Figure 7
Foxg1, calretinin, and Pax2 immunoreactivity in wild-type (Gli3+/+) (A-C) and Gli3 mutant (Gli3Xt/Xt) (A’-C’, A”-C”, a-c) sagittal sections at E11.5. Rostral is to the left. Foxg1 labels the dorsal (dTel) and ventral (vTel) ...

At E10.5, the choroid plexus and eminentia thalami have not differentiated yet into distinct morphological structures (Sturrock, 1979; Abbott and Jacobowitz, 1999). In addition, markers that specifically label the eminentia thalami at later developmental stages are either not expressed yet (calretinin and Tbr1) or label a broader region (Lim2) (Abbott and Jacobowitz, 1999). The only informative marker for the study of the developing eminentia thalami at E10.5 was Pax2.

Sagittal sections through the telencephalic-diencephalic boundary region of wild-type E10.5 embryos showed Pax2-positive cells in a similar relative position to that at E11.5 (Fig. 8A,a). They are within a region identified as diencephalic on the basis of morphology, intense Pax6 immunoreactivity (Fig. 8A,a) (Mastick et al., 1997), and absence of Foxg1 immunoreactivity (data not shown). These data indicate that, as at E11.5, the Pax2-expressing cells are on the diencephalic side of the diencephalic-telencephalic boundary at E10.5, in close proximity to the hippocampal primordium, which is immunonegative for Foxg1 (Dou et al., 1999).

Figure 8
Pax2, Pax6, and Foxg1 immunoreactivity in wild-type (Gli3+/+) (A, a, B) and Gli3 mutant (Gli3Xt/Xt) (A’, a’, A”, a”, B’, B”) sagittal sections at E10.5. Pax2-immunopositive cells are located within the Pax6-positive ...

In the E10.5 mutant, Pax2-positive cells are mainly within the diencephalic region, which presents intense Pax6 immunostaining similar to that observed in the wild type (Fig. 8A’,a). This tissue is joined directly to Foxg1/Pax6-immunopositive tissue corresponding to the Gli3Xt/Xt dorsal telencephalon (Fig. 8A”,a), because the intervening Foxg1-immunonegative hippocampal primordium is absent in the Gli3Xt/Xt embryos, in accordance with published data (Grove et al., 1998; Theil et al., 1999; Tole et al., 2000). A few, isolated Pax2-positive cells were observed in the Foxg1/Pax6-positive dorsal telencephalon (Fig. 8A’,a’,A”,a, arrowheads, B’, asterisk). These results show that, at E10.5, individual Pax2-immunopositive cells from the Gli3Xt/Xt diencephalon are present ectopically in the adjacent dorsal telencephalon of the mutants.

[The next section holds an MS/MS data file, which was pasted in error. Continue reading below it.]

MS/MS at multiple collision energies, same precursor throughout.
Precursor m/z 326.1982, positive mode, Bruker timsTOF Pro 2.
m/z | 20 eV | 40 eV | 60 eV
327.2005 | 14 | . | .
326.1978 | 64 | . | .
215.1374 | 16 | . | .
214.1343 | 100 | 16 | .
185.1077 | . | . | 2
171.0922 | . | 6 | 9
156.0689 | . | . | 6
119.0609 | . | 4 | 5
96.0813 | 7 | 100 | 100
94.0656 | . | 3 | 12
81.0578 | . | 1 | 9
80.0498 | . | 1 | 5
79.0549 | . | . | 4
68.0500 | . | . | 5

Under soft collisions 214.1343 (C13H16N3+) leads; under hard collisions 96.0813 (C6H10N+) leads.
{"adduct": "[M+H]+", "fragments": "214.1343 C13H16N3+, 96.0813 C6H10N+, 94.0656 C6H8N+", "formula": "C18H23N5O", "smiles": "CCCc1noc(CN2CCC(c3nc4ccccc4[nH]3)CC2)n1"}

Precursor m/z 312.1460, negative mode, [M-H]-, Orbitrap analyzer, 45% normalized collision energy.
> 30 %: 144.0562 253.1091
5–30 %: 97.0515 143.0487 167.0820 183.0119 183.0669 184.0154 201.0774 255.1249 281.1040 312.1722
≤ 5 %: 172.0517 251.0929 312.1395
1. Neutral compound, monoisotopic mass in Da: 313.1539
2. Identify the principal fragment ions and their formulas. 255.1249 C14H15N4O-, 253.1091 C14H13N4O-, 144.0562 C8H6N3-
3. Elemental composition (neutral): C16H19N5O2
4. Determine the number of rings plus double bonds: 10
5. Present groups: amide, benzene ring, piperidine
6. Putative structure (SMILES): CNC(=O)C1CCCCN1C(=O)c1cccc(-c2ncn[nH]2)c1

In the diencephalon, we observe a mixed population of diencephalic cells that either express Pax2 but not Pax6 (Fig. 8B,B, asterisks) or Pax2 and Pax6 (Fig. 8B,B, arrows) in both wild types and mutants. In the mutant, some of the Pax2-immunopositive cells located within the dorsal telencephalon coexpress Pax2 and Pax6 (data not shown) or express Pax2 but not Pax6 (Fig. 8B, asterisk), whereas all surrounding nonmitotic cells that do not express Pax2 express Pax6. The Pax6 expression profile of the ectopically located Pax2-positive cells in the mutant dorsal telencephalon strengthens the possibility that the Pax2-positive cells have an eminentia thalami identity.

Rosette-like structures form in the residual Gli3Xt/Xt neocortex

To study the development of the Gli3Xt/Xt neocortex and the behavior of the eminentia thalami clusters at later developmental stages, we immunostained consecutive mutant sections for calretinin and Foxg1 from E13.5 to E16.5. Foxg1-negative areas were observed in the E13.5 Gli3Xt/Xt neocortical region (Fig. 9A). At later stages of development (E14.5 and E16.5), the Gli3Xt/Xt neocortical area became highly disorganized and large Foxg1-negative patches were found in the midst of Foxg1-positive tissue (Fig. 9B,C). At E13.5 and E14.5, calretinin-positive clusters were still found among neocortical cells (Fig. 9D,E), and, in most cases, these two cell types seemed to segregate from the Foxg1-positive region (Fig. 9, compare A,B with D,E). At E16.5, no calretinin-positive clusters were detected, in agreement with the reduced calretinin expression observed in the wild-type eminentia thalami at this stage (data not shown).